Lately a lot of new mobile POS systems emerged, which were based on various kinds of card readers for smart phones and other mobile devices. For example, Square Readers represented one of the first available solutions, which allowed merchants to turn their cell phones into mobile POS systems.

We should stress, that the first mobile payment card readers scanned the data in an unencrypted format. In order to manipulate the reader, a native app has to be installed on the mobile device (i.e., the card reader cannot be controlled by a web-application from the web page). Consequently, a mobile card reader, that “touches” the unencrypted card data and communicates it to the mobile device, puts the whole mobile POS system within the PCI scope.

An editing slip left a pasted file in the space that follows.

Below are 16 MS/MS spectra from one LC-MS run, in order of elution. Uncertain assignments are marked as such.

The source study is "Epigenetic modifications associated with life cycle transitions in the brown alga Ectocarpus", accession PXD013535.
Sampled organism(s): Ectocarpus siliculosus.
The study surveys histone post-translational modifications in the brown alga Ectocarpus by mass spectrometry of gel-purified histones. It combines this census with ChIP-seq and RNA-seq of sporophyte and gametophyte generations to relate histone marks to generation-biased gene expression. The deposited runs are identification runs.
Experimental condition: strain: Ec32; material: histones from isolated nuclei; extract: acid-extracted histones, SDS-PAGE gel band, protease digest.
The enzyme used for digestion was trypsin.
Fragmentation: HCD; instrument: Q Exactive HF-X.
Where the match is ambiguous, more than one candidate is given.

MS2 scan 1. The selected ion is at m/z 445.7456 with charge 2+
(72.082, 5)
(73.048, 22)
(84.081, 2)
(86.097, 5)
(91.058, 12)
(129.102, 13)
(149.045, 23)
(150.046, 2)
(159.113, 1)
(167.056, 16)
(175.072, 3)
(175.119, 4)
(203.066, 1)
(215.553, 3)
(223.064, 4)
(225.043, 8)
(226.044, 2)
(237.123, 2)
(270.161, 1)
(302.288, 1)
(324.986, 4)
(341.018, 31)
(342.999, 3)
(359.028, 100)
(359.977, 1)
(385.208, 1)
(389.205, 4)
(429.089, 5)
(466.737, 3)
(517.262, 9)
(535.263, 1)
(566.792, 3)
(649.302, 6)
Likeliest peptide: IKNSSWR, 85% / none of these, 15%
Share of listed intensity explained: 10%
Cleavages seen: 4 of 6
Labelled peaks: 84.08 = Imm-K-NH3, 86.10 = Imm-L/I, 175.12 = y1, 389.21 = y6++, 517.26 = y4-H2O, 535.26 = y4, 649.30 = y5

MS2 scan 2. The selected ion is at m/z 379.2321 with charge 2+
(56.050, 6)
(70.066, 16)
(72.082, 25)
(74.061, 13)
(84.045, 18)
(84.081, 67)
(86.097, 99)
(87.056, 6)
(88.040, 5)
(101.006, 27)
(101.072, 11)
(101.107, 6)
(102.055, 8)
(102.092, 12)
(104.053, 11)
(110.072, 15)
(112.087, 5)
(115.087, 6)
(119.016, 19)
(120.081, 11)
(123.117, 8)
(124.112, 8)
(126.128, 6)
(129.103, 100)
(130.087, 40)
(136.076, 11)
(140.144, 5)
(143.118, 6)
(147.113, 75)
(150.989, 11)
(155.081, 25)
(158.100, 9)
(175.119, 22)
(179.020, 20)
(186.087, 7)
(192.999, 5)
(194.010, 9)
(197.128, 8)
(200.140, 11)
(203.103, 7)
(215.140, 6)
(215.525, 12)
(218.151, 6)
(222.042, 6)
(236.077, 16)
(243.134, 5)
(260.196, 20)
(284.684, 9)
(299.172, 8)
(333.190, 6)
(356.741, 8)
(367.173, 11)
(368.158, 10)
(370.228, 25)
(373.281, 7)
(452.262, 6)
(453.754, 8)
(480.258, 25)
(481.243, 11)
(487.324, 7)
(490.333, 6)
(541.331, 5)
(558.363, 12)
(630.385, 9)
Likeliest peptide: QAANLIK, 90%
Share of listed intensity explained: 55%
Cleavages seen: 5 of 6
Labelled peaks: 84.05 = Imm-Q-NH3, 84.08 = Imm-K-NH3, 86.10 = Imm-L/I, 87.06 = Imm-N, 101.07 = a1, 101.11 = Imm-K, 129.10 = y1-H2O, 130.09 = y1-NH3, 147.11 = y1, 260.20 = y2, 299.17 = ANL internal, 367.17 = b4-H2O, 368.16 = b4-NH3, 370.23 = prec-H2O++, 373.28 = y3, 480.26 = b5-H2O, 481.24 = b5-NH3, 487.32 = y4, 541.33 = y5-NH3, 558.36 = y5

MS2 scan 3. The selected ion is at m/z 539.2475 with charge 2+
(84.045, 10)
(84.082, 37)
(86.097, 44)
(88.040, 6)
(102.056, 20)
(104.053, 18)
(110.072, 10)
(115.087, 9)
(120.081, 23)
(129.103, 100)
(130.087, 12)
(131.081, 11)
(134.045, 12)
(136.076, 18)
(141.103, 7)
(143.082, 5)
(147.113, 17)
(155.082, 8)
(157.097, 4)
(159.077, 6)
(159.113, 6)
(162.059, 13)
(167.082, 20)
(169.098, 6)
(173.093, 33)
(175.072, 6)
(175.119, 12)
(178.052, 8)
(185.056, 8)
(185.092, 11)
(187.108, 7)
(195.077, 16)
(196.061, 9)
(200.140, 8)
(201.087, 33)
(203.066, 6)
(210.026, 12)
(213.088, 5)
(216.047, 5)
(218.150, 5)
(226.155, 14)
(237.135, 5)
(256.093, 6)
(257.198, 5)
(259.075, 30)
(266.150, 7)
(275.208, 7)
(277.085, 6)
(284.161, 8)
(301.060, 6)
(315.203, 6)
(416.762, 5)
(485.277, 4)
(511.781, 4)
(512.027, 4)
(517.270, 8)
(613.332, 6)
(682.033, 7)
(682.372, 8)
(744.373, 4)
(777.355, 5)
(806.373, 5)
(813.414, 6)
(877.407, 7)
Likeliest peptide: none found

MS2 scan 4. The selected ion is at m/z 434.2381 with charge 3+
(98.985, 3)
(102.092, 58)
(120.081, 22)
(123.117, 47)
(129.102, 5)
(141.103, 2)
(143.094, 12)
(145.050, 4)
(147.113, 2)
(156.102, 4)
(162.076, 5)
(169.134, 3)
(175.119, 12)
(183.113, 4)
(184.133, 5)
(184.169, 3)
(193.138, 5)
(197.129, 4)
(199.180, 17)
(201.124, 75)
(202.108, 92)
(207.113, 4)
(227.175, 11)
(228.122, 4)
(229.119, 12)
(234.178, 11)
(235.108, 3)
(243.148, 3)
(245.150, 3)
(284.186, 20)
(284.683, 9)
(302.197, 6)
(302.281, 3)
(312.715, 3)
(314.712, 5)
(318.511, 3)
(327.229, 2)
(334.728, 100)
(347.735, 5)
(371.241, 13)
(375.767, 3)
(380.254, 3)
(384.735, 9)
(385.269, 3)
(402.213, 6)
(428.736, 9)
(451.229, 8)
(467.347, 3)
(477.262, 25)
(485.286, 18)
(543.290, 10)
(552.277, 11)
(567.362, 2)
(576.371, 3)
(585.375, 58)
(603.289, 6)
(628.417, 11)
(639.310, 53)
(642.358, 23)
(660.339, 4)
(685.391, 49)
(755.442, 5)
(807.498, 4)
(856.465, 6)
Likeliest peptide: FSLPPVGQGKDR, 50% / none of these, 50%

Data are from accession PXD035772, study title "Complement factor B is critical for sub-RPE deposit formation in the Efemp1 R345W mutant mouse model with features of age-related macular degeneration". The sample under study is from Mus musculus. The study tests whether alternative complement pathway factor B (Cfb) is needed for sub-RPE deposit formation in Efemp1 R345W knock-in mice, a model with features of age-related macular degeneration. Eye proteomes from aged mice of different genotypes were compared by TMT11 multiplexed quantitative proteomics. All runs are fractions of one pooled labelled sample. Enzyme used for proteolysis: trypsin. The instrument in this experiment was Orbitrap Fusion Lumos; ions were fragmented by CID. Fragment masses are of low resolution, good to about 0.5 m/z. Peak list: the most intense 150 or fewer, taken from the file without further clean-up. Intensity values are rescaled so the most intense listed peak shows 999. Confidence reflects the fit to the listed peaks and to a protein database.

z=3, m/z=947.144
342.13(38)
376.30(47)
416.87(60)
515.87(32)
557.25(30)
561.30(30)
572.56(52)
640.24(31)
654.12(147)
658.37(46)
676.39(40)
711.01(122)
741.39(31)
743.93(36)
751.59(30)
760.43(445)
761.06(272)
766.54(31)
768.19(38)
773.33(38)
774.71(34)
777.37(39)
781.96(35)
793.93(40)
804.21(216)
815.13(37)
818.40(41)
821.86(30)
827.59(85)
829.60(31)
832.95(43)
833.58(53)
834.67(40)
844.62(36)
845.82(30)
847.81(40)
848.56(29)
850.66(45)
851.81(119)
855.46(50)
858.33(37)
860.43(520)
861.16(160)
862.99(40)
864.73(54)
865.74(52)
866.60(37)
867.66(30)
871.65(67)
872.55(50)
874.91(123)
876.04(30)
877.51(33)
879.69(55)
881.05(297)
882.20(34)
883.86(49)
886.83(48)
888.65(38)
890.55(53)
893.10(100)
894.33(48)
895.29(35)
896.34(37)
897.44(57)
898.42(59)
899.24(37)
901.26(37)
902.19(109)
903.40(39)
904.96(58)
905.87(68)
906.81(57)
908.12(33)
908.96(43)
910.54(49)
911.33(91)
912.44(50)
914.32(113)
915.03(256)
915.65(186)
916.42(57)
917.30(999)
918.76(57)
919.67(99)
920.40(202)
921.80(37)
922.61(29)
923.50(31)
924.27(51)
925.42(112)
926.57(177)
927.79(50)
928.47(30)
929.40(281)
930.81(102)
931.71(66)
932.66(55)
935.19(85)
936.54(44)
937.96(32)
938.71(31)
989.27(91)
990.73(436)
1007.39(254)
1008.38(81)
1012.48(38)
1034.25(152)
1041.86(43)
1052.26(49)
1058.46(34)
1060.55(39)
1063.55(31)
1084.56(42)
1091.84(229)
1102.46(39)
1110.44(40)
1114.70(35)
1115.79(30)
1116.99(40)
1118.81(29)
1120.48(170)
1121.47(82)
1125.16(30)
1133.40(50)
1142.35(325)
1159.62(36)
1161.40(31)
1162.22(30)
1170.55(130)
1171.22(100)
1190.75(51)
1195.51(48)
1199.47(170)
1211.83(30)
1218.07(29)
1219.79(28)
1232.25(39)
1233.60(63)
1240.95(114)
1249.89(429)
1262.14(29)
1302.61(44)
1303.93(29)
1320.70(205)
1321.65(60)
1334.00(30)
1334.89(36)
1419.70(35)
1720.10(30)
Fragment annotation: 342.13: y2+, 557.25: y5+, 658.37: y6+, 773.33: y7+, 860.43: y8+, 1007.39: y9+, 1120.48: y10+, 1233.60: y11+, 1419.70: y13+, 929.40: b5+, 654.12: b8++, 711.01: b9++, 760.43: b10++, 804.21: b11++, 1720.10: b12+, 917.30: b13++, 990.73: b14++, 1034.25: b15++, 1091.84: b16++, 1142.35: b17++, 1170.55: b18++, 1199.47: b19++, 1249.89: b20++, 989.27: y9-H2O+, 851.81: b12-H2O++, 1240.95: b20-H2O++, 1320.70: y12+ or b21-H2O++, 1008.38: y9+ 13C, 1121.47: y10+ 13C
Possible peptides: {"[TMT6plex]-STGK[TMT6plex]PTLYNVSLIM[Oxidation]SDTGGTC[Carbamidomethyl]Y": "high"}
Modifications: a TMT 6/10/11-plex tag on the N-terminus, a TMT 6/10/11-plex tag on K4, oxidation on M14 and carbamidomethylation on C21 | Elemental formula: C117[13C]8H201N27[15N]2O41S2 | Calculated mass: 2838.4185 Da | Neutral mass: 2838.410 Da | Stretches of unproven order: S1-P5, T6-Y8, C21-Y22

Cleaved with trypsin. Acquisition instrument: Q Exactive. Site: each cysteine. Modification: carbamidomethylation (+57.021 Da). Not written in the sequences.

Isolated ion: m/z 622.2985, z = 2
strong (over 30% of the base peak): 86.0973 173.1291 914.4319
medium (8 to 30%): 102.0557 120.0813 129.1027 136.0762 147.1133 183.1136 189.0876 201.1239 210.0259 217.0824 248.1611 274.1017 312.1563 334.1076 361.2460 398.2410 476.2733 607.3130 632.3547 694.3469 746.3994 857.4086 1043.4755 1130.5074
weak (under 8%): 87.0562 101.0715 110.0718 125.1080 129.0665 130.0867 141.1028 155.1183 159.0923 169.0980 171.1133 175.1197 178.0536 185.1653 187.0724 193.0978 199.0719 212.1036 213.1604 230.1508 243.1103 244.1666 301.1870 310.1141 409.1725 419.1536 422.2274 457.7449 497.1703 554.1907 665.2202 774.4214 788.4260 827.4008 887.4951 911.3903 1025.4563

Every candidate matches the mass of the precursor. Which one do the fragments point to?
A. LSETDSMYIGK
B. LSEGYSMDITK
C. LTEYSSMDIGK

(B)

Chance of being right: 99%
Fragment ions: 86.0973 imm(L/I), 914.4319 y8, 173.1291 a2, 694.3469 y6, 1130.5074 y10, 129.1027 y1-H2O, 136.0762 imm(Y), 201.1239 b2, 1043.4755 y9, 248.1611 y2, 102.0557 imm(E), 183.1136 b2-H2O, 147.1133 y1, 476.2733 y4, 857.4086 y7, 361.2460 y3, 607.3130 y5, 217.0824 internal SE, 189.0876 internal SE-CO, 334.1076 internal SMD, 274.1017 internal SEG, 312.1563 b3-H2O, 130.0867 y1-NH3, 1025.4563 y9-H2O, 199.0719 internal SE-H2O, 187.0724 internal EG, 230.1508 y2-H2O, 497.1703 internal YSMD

In order to better protect cardholder data and get the POS app out of PCI scope, several solutions are available. However, when EMV is involved, some of the solutions work better than the others.

Similarly to payment terminal solutions, mobile card-present solutions can be conceptually divided into three groups: integrated solutions, standalone solutions, and semi-integrated solutions. Let us address these solution types one by one.

Fully integrated solutions: EMV certification required

In pre-EMV world most companies used encrypted card readers, which encrypted card data at the moment of swipe and, thus, got the app out of PCI scope. If you apply the same methodology with EMV, there still remains a problem with EMV regulations.